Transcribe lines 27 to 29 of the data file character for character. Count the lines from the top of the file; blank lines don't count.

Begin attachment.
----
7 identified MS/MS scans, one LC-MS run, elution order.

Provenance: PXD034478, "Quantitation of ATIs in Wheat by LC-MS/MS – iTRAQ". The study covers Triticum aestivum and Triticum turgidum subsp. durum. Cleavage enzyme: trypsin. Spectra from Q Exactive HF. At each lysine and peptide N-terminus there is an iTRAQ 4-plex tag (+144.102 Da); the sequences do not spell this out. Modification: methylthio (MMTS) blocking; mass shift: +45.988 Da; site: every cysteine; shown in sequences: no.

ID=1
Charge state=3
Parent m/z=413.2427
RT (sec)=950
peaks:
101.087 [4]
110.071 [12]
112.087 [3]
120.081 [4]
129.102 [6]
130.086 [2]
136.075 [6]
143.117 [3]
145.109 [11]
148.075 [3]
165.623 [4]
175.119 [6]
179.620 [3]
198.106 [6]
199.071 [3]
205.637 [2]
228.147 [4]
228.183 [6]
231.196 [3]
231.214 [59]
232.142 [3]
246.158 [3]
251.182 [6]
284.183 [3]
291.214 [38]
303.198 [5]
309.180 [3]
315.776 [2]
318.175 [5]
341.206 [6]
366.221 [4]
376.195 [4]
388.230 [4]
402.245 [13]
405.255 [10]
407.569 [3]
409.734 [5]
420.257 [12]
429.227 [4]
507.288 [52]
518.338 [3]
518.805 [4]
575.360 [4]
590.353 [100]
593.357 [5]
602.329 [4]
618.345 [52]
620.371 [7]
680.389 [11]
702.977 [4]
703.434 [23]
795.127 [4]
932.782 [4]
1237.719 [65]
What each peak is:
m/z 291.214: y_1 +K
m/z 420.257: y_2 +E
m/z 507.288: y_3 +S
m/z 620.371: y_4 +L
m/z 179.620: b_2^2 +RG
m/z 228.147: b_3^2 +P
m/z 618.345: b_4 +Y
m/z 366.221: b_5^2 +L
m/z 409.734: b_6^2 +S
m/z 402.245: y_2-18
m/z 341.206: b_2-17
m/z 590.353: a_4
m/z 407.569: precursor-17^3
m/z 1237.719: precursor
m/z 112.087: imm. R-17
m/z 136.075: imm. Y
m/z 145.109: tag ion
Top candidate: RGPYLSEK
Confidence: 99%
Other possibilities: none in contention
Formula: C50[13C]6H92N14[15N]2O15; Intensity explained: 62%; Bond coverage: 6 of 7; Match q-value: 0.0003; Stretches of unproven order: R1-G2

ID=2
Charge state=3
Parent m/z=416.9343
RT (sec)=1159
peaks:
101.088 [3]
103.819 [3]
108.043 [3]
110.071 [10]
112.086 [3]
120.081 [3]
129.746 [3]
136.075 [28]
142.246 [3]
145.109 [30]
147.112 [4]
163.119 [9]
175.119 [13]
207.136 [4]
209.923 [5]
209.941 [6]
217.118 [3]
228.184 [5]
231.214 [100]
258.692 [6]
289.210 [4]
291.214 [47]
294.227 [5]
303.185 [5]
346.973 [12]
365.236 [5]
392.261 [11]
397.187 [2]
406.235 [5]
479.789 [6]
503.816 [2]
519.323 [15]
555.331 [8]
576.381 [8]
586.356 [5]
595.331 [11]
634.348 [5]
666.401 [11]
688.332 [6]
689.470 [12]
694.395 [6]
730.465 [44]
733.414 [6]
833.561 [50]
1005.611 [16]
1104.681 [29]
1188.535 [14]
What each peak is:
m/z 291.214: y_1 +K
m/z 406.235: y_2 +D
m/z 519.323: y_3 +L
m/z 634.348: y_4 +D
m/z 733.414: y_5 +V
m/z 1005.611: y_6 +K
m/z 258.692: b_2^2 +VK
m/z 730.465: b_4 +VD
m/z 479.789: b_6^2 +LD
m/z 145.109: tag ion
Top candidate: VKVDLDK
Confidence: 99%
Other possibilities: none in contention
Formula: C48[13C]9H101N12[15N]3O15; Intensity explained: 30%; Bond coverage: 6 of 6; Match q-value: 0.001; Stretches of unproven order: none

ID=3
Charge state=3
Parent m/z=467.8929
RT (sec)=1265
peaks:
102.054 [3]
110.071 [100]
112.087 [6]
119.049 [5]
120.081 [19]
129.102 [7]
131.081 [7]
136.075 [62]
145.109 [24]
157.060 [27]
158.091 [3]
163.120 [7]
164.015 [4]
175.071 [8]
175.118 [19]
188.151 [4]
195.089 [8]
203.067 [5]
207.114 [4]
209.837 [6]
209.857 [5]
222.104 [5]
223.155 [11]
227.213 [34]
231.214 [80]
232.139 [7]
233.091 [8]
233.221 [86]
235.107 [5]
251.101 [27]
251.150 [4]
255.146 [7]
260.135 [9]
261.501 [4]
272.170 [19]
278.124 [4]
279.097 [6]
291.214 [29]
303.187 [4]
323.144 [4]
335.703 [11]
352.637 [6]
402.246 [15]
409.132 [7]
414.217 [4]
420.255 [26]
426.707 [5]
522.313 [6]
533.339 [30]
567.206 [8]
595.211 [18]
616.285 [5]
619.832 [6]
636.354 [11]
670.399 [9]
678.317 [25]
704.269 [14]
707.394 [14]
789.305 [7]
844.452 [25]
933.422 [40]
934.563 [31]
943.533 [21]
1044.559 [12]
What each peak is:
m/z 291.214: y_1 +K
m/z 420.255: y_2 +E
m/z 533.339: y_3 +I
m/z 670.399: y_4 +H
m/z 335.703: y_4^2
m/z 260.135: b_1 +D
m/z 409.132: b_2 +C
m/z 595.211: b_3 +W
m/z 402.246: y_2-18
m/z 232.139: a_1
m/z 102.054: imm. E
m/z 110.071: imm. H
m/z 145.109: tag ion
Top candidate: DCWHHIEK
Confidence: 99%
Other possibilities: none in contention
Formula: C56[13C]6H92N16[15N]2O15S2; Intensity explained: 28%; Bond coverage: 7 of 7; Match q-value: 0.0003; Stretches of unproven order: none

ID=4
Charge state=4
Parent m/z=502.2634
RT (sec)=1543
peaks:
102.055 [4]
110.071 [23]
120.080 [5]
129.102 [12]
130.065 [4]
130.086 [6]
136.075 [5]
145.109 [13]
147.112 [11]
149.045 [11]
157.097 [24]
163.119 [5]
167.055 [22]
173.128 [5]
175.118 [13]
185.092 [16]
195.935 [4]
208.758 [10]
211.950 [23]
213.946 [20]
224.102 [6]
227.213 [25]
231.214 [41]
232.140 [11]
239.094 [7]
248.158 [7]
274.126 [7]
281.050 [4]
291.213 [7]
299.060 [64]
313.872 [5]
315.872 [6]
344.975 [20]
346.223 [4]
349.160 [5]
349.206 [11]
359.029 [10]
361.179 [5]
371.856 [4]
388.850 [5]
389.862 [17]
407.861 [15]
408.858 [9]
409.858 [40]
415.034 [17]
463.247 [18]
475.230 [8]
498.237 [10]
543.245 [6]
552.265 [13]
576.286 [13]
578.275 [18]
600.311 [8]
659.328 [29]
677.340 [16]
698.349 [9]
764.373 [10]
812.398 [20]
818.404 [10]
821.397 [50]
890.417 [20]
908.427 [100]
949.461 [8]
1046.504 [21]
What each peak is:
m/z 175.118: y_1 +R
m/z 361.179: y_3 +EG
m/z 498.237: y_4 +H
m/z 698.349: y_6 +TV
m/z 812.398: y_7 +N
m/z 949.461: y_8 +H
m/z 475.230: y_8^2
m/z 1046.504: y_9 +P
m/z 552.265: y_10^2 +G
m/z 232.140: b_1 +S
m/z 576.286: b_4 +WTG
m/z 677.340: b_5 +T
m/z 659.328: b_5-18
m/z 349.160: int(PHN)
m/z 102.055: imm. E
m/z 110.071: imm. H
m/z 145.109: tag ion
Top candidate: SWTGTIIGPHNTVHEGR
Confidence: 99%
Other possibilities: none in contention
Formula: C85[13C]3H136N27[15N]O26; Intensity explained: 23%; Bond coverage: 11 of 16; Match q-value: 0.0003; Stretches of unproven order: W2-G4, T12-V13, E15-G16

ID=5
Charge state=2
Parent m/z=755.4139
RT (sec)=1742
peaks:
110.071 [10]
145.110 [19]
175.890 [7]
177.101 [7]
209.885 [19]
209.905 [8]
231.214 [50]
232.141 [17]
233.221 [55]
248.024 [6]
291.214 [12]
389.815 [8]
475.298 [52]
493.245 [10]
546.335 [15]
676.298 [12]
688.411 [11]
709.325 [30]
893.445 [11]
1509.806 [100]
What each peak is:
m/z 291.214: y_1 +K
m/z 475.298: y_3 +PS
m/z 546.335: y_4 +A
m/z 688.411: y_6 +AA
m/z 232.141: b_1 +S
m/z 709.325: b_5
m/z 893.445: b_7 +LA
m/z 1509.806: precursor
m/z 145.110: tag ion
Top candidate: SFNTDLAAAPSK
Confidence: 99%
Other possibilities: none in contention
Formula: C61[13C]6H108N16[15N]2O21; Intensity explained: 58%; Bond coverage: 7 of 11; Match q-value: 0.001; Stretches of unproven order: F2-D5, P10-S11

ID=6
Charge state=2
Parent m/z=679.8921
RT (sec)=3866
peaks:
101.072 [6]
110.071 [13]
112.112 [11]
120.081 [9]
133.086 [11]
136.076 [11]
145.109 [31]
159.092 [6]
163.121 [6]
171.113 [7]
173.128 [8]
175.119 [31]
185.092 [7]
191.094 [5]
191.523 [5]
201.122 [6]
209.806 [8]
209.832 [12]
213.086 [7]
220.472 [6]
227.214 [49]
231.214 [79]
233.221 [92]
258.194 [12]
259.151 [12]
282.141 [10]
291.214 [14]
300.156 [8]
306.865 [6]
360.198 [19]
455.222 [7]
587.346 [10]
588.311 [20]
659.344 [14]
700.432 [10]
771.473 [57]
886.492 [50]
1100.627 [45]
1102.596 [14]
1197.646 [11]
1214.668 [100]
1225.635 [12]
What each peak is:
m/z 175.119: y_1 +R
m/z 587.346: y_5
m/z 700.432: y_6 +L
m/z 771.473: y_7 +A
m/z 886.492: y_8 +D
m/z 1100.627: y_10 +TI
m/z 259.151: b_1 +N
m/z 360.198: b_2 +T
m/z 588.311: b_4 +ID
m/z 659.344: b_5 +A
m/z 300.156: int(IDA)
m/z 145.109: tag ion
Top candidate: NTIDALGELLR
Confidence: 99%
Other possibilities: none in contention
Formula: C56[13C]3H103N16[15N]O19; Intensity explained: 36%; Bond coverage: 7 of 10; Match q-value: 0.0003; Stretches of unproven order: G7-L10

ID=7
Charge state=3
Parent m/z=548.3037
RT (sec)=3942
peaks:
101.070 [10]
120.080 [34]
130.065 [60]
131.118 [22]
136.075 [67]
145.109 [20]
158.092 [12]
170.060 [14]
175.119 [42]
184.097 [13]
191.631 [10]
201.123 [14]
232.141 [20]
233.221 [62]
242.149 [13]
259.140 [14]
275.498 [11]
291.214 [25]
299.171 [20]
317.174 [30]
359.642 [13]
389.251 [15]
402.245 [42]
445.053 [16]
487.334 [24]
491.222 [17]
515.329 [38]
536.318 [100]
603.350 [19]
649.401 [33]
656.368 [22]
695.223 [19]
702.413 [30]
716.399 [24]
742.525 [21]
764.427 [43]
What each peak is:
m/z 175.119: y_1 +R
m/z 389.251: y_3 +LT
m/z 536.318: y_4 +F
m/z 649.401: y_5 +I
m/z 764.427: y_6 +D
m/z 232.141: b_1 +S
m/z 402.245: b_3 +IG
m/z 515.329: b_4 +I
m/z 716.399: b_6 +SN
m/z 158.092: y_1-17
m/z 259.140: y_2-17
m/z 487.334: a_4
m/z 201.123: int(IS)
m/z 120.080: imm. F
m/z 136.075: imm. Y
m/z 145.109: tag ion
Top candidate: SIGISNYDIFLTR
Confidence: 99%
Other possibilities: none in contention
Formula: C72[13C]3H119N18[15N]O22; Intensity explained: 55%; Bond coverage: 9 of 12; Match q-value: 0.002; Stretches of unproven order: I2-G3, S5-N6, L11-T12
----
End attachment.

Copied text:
231.214 [59]
232.142 [3]
246.158 [3]